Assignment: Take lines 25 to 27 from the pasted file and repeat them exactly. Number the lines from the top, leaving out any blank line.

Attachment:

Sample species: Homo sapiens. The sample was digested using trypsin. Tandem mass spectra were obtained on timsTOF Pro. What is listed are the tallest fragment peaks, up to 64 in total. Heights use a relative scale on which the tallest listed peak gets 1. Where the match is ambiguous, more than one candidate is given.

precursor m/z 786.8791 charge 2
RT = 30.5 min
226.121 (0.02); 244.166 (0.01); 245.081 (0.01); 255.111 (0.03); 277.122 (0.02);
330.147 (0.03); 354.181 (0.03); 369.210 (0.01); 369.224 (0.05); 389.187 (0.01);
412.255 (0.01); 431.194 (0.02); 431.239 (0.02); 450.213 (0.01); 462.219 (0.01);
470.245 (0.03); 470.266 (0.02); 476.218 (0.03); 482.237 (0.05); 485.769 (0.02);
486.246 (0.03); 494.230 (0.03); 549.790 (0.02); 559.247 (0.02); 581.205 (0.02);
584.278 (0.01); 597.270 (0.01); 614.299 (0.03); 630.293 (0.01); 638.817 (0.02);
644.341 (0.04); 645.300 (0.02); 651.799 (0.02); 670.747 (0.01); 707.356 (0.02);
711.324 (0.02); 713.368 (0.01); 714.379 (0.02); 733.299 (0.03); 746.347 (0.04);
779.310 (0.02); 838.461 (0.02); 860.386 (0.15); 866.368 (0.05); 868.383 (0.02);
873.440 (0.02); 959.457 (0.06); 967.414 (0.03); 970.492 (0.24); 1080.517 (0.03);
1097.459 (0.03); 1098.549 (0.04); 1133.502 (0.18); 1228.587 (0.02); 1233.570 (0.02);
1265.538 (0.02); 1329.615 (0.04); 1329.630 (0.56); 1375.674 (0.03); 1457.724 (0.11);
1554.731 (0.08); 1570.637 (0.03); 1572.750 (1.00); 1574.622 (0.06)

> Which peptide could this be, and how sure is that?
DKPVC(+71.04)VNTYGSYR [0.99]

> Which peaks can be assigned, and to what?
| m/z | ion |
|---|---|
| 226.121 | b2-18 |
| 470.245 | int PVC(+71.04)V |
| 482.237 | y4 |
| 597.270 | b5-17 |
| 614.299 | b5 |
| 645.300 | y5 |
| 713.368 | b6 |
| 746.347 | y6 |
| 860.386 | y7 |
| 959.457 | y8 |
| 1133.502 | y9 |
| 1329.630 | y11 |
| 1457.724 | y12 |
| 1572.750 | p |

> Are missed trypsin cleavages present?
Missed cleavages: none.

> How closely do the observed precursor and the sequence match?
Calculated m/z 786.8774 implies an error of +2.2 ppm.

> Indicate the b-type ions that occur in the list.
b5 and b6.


| 597.270 | b5-17 |
| 614.299 | b5 |
| 645.300 | y5 |